Monday

3rd Oct 2022

Italian beach rules rankle Germans

Italian and German newspapers have exchanged broadsides over beach etiquette in a storm-in-a-teacup spat with shades of the diplomatic row provoked by Italian tourism minister Stefano Stefani in 2003.

The latest argument broke out following the publication of a beach behaviour manual by Italy's Union of Bathing Establishments (SIB), which advised holiday makers to cover up their bodies, avoid excessive drinking and forego hanging up their clothes from parasols, the UK's Independent reports.

Read and decide

Join EUobserver today

Become an expert on Europe

Get instant access to all articles — and 20 years of archives. 14-day free trial.

... or subscribe as a group

Germany's mass-selling Bild newspaper interpreted the move as an attack on northern European holiday habits, saying "Germans are unable to enjoy themselves" in Italy.

And Turin-based La Stampa fired back saying that to criticise beer-drinking "is a heresy for Germans, not unlike outlawing pizza in Italy".

Some Italian seaside towns already display signs forbidding bikini-wearing outside the beach, with police ordering visitors to cloak flesh.

History repeating itself

The newspaper debate has not attracted any comments from Italy or Germany's political classes so far, but is reminiscent of Mr Stefani's withering criticisms of German behaviour two years ago.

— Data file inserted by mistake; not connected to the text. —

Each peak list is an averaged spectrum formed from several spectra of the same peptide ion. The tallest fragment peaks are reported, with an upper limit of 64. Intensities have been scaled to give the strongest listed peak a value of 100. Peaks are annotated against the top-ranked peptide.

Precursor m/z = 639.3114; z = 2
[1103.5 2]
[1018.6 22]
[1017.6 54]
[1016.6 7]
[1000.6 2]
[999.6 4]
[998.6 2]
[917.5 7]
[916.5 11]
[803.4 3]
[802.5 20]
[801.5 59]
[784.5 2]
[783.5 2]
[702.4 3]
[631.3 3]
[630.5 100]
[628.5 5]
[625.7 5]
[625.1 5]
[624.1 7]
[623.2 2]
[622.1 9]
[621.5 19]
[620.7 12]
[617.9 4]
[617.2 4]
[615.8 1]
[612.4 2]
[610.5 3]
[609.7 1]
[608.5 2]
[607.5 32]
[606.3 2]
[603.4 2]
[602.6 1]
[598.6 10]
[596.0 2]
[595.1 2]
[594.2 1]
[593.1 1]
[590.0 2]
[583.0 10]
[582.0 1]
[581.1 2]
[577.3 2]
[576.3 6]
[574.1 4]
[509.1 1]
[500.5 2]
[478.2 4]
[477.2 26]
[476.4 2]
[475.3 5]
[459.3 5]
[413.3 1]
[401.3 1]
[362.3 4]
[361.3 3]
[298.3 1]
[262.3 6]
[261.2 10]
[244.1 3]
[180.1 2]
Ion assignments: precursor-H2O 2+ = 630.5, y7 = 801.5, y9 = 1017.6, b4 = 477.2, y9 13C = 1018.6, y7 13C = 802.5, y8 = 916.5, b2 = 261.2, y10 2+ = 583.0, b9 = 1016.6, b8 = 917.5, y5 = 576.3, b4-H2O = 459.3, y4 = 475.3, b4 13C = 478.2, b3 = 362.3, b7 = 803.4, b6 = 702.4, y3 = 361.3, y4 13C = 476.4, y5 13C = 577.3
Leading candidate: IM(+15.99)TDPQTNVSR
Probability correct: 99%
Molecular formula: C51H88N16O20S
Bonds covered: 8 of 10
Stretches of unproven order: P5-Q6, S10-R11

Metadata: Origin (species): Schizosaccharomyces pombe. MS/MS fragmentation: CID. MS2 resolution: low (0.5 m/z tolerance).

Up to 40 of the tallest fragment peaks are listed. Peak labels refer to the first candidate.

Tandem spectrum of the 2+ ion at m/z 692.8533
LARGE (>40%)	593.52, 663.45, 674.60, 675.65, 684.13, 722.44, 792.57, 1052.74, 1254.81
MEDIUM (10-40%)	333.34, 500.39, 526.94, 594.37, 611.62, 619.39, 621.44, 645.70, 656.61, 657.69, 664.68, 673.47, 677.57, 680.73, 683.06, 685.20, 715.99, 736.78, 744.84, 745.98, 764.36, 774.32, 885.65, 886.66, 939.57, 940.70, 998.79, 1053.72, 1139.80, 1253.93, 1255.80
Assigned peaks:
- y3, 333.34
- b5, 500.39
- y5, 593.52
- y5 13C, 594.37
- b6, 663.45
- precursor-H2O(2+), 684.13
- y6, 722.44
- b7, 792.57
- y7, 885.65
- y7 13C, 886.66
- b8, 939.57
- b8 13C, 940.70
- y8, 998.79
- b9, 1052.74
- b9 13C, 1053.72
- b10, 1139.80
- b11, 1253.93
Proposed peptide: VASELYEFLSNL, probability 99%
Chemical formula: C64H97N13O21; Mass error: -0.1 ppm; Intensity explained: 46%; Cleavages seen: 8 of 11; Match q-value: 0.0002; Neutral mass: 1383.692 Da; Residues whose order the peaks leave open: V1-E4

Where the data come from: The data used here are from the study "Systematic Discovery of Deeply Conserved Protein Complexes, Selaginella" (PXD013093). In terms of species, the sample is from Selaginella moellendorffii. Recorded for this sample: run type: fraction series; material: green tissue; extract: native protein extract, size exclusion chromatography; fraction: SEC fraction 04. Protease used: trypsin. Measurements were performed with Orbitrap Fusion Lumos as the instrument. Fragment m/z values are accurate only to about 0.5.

The former tourism minister said that "[Germans] rowdily invade our beaches but in their most widely read daily, Bild, right on cue before the beginning of every season, with a precision that is punctilious to say the least, they never omit to report the number of car thefts in Rimini or even the latest statistics for Mafia victims in Sicily".

The tourism minister also lashed out at socialist German MEP Martin Schulz saying that he "probably grew up amid noisy belching contests after gargantuan beer drinking sessions and huge helpings of fried potatoes".

His words led German chancellor Gerhard Schroder to cancel his holiday plans to Italy at the time, with the Independent noting that the Italian recession is hurting domestic travel within the country in 2005.

News in Brief

  1. EU ministers adopt measures to tackle soaring energy bills
  2. EU takes Malta to court over golden passports
  3. EU to ban Russian products worth €7bn a year more
  4. Denmark: CIA did not warn of Nord Stream attack
  5. Drone sightings in the North Sea 'occurred over months'
  6. Gazprom threatens to cut gas deliveries to Europe via Ukraine
  7. New compromise over EU energy emergency measures
  8. 15 states push for EU-wide gas price cap

Stakeholders' Highlights

  1. The European Association for Storage of EnergyRegister for the Energy Storage Global Conference, held in Brussels on 11-13 Oct.
  2. EFBWW – EFBH – FETBBA lot more needs to be done to better protect construction workers from asbestos
  3. European Committee of the RegionsThe 20th edition of EURegionsWeek is ready to take off. Save your spot in Brussels.
  4. UNESDA - Soft Drinks EuropeCall for EU action – SMEs in the beverage industry call for fairer access to recycled material
  5. Nordic Council of MinistersNordic prime ministers: “We will deepen co-operation on defence”
  6. EFBWW – EFBH – FETBBConstruction workers can check wages and working conditions in 36 countries

Latest News

  1. Editor's weekly digest: A week of leaks
  2. Putin declares holy war on Western 'satanism'
  3. Two elections and 'Macron's club' in focus Next WEEK
  4. EU agrees windfall energy firm tax — but split on gas-price cap
  5. Ukrainian chess prodigy: 'We are not going to resign ... anywhere'
  6. Going Down Under — EU needs to finish trade deal with Australia
  7. MEPs worry Russian disinfo weakens support for Ukraine
  8. Everything you need to know about the EU gas price cap plan

Join EUobserver

Support quality EU news

Join us